During the morning, the tweet said, a fire alarm was pulled causing some students to run from the school. Others followed the evacuation procedures. There were some classrooms that went into lockdown. The situation was very confused.

Principal Danny Gex sent voicemails to parents updating them on the situation. The first said all the students were safe and located on the football field. Multiple emergency agencies were on campus.

The next said all students and staff were still safe and were moved to the indoor football facility. Nurses were going around to make sure that any staff and students that had any needs were addressed and water was being delivered to those areas.

Gex said he would let parents know when students would be allowed to return to class and resume the rest of the day.

Despite the messages, parents picked up their students and traffic was tied up all around PHS. Students made their way out into the shopping center near Permian and some students were sent to a nearby park.

Ninth-grader Aryssa Sierra said she heard someone was “shooting around,” but no one was shot.

She said she heard that two girls got in a fight. One started losing and she pulled out a gun.

“Then, I’m heading out. I’m going to lunch and I see a teacher she’s like I need an administrator. I normally thought it was a fight, so I was still trying to go to lunch so she turns around and she’s like everybody run. So everybody just starts running back outside. We start going outside and kids are falling; kids are getting trampled. I’m trying to not fall. I’m trying not to get hurt or anything. What’s going through my mind at that point is where’s my mom? I need to call my mom. Is my sister alright? Are my friends OK? I’m just trying to get out …,” Sierra said.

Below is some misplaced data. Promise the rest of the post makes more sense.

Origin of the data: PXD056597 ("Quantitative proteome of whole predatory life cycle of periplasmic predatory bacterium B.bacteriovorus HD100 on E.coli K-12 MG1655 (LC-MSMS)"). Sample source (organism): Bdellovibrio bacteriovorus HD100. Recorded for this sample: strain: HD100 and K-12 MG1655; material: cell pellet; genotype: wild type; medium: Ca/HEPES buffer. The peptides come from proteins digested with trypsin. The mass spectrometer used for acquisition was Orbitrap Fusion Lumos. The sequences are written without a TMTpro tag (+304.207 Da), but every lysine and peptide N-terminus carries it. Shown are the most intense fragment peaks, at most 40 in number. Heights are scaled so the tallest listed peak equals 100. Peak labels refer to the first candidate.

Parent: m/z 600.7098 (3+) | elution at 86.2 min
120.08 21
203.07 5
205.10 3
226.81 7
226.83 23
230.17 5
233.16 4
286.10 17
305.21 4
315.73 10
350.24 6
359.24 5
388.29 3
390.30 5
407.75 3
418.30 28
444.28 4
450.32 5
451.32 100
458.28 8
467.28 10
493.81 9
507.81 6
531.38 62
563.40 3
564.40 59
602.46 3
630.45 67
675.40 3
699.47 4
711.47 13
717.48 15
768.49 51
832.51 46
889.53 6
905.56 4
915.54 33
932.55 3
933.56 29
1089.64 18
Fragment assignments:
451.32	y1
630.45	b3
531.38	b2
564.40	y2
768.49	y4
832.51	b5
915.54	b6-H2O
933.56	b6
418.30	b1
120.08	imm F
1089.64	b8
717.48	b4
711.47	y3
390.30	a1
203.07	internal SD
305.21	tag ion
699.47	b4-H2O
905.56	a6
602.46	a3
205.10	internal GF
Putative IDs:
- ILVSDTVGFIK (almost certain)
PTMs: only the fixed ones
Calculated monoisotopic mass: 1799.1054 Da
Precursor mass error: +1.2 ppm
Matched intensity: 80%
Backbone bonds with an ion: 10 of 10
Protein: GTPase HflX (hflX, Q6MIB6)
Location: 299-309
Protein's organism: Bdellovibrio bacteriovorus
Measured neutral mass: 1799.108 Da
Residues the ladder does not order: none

Junior Serena Guzman said there were different stories going around.

“There’s one story saying that there was a fight and that someone in the middle of the fight pulled out a gun and someone rung the fire alarm and then there’s something else saying that they did ring it and said that there was a shooting and there wasn’t really. So there’s like different stories to it. There’s another one they’re saying they did hear shootings when they evacuated us and everybody started running,” Guzman said. “After that, they put us all over here so really nobody knows what’s happening and no one really knows if there is a shooter.”